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We Won't Get Fooled Again!

When I start to forecast financials for a stock and arrive at a target value that just doesn't add up, I tend to look at a historical chart with a price-to-earnings overlay to get a better feel for how the market has treated that stock. I believe in this instance that there is more to learn from investors' sentiment and what they are willing to pay for earnings than what the analysis of cash flows would predict. Crocs Inc. (CROX) is a perfect example. The Crocs IPO in 2006 came to market at $21 per share, and on a split adjusted basis, climbed 355% to an all time high in 2007. I recall the hysteria that surrounded the shoes in 2007. I worked at a retail store that sold Crocs in the early days. When customers would call to inquire about their availability, it became commonplace to tell customers "Check back with us in a week. We should have some in stock by then." I knew well it would be weeks before a shipment would arrive since the company couldn't keep pace with feverish demand. As a result of fast sales growth, investors were pumping money into the shares and volatility ensued, leaving the stock sensitive to anything but stellar EPS results. Based upon the fact that the shares traded at a low of $1.19 just over a year later, we know that the results were far below expectations and the stock was relatively overvalued by a long shot.

Well, as Roger Daltrey of The Who once chimed "I get down on my knees and pray we don't get fooled again." I hope the market doesn't get fooled again. Traditional valuation methods would suggest a one year price target of $28.36 for CROX using a blended approach of equally weighting price targets as seen in the table below.

Price Target

Weight

Forward PE

19.91

25%

EV/EBITDA

28.32

25%

EV/Revenue

19.93

25%

DCF

45.28

25%

1 Year Target Price

$ 28.36

Other Key Forecasted Financials

Millions except EPS

2012e

2013e

2014e

2015e

2016e

Revenue

1,201

1,441

1,657

1,657

1,657

Free Cash Flow

75

160

188

201

202

Core EPS

1.51

1.81

2.08

2.08

2.08

ROIC

24%

23%

21%

17%

15%

ROE

21%

20%

19%

16%

14%

Normally, I'd be happy with a 28% premium for any of my investments, yet you won't find me purchasing shares. Here's why. CROX is grossly overvalued again compared to its competitors. Now this is slightly warranted as revenue has grown 27% YOY, far outpacing the industry average. But, Deckers Inc. (DECK), a close competitor of CROX with 40% YOY revenue growth, trades at a trailing PE ratio of 13.52 and CROX currently trades at a trailing PE ratio of 17.74. We have a similar situation to 2007 when the numbers look good, but it just doesn't add up to further share appreciation. Forward PE projections further demonstrate how CROX is overvalued. The industry average forward PE ratio would predict a discount to current trading at a $19.91 price target. In the case where a stock is so heavily driven by changes in consumer sentiment, relative valuation metrics such as PE and enterprise multiples provide a much clearer picture of how the market will price a stock.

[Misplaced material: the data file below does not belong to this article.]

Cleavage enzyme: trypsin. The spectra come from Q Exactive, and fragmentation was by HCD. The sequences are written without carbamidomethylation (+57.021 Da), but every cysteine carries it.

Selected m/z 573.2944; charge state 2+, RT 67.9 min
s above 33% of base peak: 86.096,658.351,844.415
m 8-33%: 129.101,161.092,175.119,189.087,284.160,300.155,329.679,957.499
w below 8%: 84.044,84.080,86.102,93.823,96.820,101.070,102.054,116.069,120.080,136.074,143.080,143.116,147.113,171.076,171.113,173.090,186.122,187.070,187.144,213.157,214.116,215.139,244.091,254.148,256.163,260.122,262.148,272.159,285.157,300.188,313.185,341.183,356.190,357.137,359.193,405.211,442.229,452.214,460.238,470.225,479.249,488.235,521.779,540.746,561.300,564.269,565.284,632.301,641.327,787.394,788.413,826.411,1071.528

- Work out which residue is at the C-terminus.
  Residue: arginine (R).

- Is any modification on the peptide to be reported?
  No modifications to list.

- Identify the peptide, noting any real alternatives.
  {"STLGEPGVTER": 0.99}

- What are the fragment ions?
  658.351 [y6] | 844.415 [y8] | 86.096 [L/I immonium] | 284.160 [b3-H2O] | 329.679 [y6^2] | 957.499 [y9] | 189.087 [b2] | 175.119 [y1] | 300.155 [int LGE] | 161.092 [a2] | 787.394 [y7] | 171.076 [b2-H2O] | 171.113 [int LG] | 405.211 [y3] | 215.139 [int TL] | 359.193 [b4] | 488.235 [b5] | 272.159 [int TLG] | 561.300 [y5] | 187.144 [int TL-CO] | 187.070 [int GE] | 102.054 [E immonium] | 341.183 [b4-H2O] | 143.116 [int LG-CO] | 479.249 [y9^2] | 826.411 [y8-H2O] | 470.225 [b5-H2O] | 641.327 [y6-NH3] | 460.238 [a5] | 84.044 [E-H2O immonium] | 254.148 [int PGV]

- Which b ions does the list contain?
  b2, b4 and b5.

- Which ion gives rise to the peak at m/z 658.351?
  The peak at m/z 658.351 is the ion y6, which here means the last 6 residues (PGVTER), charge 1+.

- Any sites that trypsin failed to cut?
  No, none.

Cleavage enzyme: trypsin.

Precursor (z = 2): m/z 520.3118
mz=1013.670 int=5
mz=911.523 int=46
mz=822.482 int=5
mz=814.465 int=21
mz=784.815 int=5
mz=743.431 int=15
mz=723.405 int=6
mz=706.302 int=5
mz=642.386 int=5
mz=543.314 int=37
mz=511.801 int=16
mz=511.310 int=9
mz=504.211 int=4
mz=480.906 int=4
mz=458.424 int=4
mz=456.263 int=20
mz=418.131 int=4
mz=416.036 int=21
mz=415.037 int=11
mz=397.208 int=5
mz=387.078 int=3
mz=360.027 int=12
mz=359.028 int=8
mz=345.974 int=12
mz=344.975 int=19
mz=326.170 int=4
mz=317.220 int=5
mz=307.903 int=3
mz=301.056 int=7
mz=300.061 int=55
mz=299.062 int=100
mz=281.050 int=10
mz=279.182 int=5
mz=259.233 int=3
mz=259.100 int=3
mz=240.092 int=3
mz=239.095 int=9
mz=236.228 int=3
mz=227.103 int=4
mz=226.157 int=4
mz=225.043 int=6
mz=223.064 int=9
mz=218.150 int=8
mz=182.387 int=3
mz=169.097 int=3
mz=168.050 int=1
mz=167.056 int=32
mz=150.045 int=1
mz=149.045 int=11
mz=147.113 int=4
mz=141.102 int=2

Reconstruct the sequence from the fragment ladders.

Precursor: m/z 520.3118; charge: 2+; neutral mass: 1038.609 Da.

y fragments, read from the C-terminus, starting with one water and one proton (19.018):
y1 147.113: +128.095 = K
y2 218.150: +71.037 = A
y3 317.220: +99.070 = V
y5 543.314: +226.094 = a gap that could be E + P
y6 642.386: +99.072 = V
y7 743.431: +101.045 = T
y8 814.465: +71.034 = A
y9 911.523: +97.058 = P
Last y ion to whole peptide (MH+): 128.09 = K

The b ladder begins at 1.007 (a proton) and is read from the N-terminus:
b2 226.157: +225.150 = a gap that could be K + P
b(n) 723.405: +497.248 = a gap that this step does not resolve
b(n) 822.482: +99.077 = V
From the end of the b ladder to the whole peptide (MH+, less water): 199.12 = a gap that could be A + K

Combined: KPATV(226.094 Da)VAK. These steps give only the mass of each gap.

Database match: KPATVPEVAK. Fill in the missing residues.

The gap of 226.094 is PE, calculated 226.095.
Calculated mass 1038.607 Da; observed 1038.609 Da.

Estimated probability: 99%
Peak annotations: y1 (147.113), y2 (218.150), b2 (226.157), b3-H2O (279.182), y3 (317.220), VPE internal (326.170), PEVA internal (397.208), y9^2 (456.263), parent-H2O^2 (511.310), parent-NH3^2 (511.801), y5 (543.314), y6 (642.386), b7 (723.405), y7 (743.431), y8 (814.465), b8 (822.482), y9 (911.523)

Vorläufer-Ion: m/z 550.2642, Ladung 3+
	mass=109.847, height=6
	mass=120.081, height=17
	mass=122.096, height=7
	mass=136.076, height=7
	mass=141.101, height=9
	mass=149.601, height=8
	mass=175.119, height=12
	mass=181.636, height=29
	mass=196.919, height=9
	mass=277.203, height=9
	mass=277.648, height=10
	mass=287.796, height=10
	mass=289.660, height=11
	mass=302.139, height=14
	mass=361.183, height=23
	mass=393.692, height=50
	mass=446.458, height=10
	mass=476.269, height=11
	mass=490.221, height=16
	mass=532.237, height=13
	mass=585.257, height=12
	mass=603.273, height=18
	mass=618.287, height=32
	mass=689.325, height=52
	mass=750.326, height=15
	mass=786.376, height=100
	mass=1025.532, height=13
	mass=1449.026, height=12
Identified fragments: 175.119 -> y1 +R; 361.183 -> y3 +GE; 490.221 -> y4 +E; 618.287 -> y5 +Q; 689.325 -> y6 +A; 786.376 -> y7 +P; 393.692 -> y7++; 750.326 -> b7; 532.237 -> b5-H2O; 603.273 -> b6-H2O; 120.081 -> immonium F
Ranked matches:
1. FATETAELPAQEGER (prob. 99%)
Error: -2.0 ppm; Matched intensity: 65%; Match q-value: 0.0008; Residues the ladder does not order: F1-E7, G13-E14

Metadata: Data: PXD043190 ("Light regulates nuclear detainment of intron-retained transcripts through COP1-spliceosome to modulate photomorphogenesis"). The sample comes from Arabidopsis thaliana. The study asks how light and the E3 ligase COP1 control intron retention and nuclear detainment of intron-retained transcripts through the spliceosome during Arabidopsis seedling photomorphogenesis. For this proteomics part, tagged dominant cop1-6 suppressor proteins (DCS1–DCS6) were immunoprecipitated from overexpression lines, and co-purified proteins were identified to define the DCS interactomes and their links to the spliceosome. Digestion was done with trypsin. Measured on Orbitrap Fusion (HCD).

I agree that based upon historical revenue growth and forecasted margins, the stock could be worth what a discounted cash flow analysis would predict at $45.28, yet this assumes investors would be willing to pay 30 times my forecasted 2012 EPS. I don't see a situation where this would occur as investors recall the stock declined 98.5% in 2007. Additionally, global factors in Europe and in China have contributed to an overall decline in market sentiment. The ability for CROX to increase will be further hampered by the market's unwillingness to pay even more for volatile earnings.

Beyond market sentiment, CROX also has some numbers buried in its financial statements that have added to EPS volatility historically and they must be accounted for when forecasting EPS. The company enacted an aggressive restructuring plan to better react to customer demands and diversify its product portfolio in 2007. Additionally, CROX contributes a portion of profits before tax to charitable organizations. This is an admirable endeavor for a company, yet the reported EPS numbers don't accurately represent earnings attributable to selling core products. In sum, the restructuring charges and charitable contributions amount to nearly $62 million in the past three years. The table below further details the yearly income statement adjustments that were reversed.

Nonrecurring Items

Millions

2009

2010

2011

Pre-Tax

Nonrecurring expense/(income) in COGS

7.1

1.3

0

Nonrecurring expense/(income) in SG&A

41.2

3.5

2.6

Nonrecurring expense/(income) in non-operating (income)/loss

0.0

0.0

0.0

After-Tax

Nonrecurring items in COGS

0.0

0.0

0.0

Nonrecurring items in SG&A

0.0

0.0

0.0

Nonrecurring items in non-operating (income)/loss

(4.1)

(0.4)

(1.0)

Taxes would've increased tremendously in 2009 by $50 million when the tax shield from charitable contributions is removed. Such adjustments provide a clearer picture of CROX and its core business of selling to retail customers. It is worth noting that when backing out restructuring charges and charitable contributions that annual EPS improves minimally.

All said, the steep price decline in 2007 still rings loud in my head and the lack of confidence in core EPS numbers contributes to a further unwillingness to pay more for CROX earnings. CROX will likely continue to outpace the industry in terms of top line and bottom line growth, yet this stock is a classic case of a company with good prospects who is relatively overvalued and will likely underperform the market in the year to come.

Source: Crocs: Relatively Overvalued With Volatile EPS